By Trudy Wischemann
Maybe I’m weird, but I feel so much more grateful these days. In the beginning of the Stay Home orders, my gratitude was for the cessation of so many activities that keep me distracted. Now the fruit of the cessation is beginning to appear: a recognition of the natural part of the world we inhabit.
It hit me Saturday as I drove out to my friends’ place to walk the dogs. The petal fall this year is really quite dramatic. In some groves (perhaps the older Washington navels?), it’s as if each tree has a Christmas tree skirt of white encircling its trunk. The circle of petals highlights each tree as distinct from its neighbors, an unusual appearance in our homogeneous block-after-block of dark evergreen citrus.
“And of all years,” I thought to myself, “this year when there’s no Orange Blossom Festival.” And then I realized that maybe it’s just that I have the presence of mind to notice the petals, not distracted by the hectic social affairs of each April.
Others are remarking on how it seems like Mother Nature is awakening under the influence of the lack of our social activity. I think it might be that now we just have time to notice what’s going on in our own backyards.
But it isn’t just the natural world outside that’s becoming more apparent. It’s also our own human natures we have a chance to see better with social activity put on hold.
It ain’t all good. There was the disappearing toilet paper, after all. Hoarding, protecting our own first and foremost – a laudable instinct in self-preservation up to a point. Then there are the wolves at the doors: those people who will not use this emergency to practice what David Brooks calls “eulogy values,” but who are there to scrape up the pickings of disaster – our turkey vulture relations. For those of us who are even semi-religious, we can believe God will take care of those folks when the time comes. But I’d rather He took care of the victims of their activities instead.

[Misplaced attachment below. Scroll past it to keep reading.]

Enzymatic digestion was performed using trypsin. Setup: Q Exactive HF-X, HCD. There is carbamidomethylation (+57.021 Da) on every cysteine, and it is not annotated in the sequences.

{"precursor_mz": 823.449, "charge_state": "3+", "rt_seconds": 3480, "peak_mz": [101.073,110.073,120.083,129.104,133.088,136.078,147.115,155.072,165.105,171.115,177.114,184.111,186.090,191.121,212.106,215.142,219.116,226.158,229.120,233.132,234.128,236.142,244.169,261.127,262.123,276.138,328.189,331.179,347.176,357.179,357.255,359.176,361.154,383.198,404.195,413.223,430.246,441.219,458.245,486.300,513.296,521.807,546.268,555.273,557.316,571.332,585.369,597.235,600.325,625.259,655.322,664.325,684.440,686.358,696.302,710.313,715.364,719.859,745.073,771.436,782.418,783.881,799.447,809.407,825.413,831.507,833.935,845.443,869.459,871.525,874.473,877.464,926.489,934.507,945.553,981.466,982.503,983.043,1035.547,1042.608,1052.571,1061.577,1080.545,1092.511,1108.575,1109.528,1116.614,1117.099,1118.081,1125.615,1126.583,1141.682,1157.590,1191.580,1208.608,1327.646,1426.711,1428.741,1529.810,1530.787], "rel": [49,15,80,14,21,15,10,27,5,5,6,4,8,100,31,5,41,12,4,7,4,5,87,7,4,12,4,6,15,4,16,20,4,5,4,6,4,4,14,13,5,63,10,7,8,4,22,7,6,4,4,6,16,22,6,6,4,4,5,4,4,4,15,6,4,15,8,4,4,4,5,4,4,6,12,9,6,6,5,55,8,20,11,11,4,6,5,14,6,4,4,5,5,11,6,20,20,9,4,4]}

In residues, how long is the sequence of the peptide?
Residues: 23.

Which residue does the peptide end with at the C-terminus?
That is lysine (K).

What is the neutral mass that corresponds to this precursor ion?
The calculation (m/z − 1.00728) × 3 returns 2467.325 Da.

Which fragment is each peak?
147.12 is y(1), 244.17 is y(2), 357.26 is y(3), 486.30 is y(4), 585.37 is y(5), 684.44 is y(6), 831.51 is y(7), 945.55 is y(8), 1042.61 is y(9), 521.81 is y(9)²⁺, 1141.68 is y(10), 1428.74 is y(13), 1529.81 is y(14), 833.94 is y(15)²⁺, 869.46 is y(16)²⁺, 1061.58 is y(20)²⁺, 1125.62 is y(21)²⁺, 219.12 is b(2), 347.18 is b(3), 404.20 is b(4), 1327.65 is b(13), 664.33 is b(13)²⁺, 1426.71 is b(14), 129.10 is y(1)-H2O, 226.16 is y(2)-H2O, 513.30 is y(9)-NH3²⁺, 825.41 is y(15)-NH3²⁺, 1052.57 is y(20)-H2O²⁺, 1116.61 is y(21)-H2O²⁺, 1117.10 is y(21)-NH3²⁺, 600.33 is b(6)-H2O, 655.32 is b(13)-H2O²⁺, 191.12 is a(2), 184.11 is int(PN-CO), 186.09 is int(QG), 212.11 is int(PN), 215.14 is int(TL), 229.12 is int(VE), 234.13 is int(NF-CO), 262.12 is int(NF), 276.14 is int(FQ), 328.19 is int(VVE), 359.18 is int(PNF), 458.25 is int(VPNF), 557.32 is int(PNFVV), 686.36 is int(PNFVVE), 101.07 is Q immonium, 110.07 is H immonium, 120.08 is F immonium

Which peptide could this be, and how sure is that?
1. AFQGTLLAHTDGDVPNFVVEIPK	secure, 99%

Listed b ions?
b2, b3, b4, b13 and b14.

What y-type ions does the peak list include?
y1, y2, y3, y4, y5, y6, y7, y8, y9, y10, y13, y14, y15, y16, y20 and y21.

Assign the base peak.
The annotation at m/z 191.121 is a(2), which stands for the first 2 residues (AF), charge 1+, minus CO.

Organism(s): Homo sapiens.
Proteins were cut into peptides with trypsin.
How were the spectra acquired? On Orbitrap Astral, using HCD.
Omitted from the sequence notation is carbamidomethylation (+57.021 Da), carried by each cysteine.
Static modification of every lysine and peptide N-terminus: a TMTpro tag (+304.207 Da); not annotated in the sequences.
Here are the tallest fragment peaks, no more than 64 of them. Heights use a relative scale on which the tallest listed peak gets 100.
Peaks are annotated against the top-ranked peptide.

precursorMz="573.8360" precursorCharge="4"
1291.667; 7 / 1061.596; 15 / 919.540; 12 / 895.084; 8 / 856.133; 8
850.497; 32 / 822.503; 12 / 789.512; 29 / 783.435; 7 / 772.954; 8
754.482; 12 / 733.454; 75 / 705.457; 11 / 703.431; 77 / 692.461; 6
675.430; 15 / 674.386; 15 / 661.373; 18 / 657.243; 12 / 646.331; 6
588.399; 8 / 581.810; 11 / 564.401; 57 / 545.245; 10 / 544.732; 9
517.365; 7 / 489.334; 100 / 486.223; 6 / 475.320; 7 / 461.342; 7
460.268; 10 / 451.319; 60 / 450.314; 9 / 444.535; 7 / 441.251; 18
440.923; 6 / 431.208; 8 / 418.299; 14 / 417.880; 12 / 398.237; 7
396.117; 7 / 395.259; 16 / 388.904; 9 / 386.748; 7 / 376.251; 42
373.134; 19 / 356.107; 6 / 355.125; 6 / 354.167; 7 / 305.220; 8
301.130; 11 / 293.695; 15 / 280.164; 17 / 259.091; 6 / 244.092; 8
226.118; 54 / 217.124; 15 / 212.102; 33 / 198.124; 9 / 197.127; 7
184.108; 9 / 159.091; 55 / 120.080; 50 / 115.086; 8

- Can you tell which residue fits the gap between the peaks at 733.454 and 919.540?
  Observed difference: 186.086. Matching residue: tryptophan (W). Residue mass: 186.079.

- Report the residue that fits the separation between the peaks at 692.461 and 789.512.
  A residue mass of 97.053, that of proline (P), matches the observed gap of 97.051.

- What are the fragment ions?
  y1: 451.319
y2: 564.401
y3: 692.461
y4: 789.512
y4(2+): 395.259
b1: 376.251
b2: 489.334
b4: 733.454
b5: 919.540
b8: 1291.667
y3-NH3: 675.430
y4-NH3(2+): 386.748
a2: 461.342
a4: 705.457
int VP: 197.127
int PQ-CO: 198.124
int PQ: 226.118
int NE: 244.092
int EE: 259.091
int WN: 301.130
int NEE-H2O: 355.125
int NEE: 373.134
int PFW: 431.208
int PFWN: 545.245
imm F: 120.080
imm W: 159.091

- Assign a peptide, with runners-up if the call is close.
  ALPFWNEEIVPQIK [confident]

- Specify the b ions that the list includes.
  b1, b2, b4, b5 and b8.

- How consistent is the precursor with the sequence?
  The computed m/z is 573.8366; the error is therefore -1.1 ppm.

The natural part of myself is something I’m getting to know better, too. At first I thought this was the opportunity of a lifetime to accelerate my writing work, to catch up on things I’ve not finished thanks to all the social distractions. But I’m finding it’s my maternal instincts that are coming to the fore: the nurturing of my pets and plants, my house and yard, some of my friends and family, even myself. I spent the weekend baking, quite contentedly, and making long phone calls. It’s like, with nobody watching, I’m free to practice and experience my “mama” nature.
My friend Walt Shubin just called to say “I love you” and hang up, which he never can do. For a rollicking 10 minutes we shared our true connection and links to other people, past and present, pure joy, before he went on to his next customer. Despite his reputation as a radical farmer environmentalist, Walt has been practicing his mama nature for almost 90 years, I think, but never better than he does now. It’s what makes him so good at what he does.
Spending more time with mama nature is one of the silver linings of this hard time.
Trudy Wischemann is a reluctant writer who bakes cookies in Lindsay. You can send her your maternal instinct experiences c/o P.O. Box 1374, Lindsay CA 93247 or visit www.trudysnotesfromhome.blogspot.com and leave a comment there.
This column is not a news article but the opinion of the writer and does not reflect the views of The Sun-Gazette newspaper.